Some Raise Risk by 90%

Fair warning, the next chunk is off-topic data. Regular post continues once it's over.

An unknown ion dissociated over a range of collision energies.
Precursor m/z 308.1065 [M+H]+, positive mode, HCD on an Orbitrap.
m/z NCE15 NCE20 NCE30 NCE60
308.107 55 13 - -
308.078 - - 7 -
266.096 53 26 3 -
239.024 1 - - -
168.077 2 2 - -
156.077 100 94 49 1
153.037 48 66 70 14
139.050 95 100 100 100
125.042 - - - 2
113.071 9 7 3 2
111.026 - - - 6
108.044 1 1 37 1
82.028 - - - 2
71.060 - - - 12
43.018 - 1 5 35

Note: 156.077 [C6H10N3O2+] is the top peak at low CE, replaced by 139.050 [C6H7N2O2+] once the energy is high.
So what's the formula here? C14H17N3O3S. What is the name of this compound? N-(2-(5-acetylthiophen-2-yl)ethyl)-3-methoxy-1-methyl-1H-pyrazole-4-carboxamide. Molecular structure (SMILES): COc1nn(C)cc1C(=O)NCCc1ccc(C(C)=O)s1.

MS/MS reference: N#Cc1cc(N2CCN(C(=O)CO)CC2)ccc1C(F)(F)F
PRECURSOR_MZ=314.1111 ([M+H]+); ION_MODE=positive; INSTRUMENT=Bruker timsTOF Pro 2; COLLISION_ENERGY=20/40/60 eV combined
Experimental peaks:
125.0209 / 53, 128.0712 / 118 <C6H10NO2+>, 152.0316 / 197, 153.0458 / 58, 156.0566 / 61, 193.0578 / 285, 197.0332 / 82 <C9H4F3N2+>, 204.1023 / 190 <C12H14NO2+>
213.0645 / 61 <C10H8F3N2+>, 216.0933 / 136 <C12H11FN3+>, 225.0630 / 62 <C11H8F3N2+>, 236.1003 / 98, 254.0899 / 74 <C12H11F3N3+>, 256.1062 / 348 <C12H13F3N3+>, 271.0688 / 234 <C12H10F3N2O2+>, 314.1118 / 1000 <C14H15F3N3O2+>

Pesticides have been associated with depression among farmers anecdotally and in small studies, but a recently released, 20-year-long mega-study by the National Institute of Health involving some 84,000 farmers and their spouses since the mid-1990s has established a significant, if unexplained, correlation between the use of certain commercial pesticides and clinical depression. Those that most drastically send the user's likelihood of depression soaring are organochlorine insecticides, which boost the depression risk by 90 percent, and fumigants, raising it by 80 percent. The NIH cites seven pesticides in specific, the most commonly used being malathion, applied by 2/3 of the farmers surveyed. The causal connection is unknown, but pesticides work by damaging insects’ nervous systems.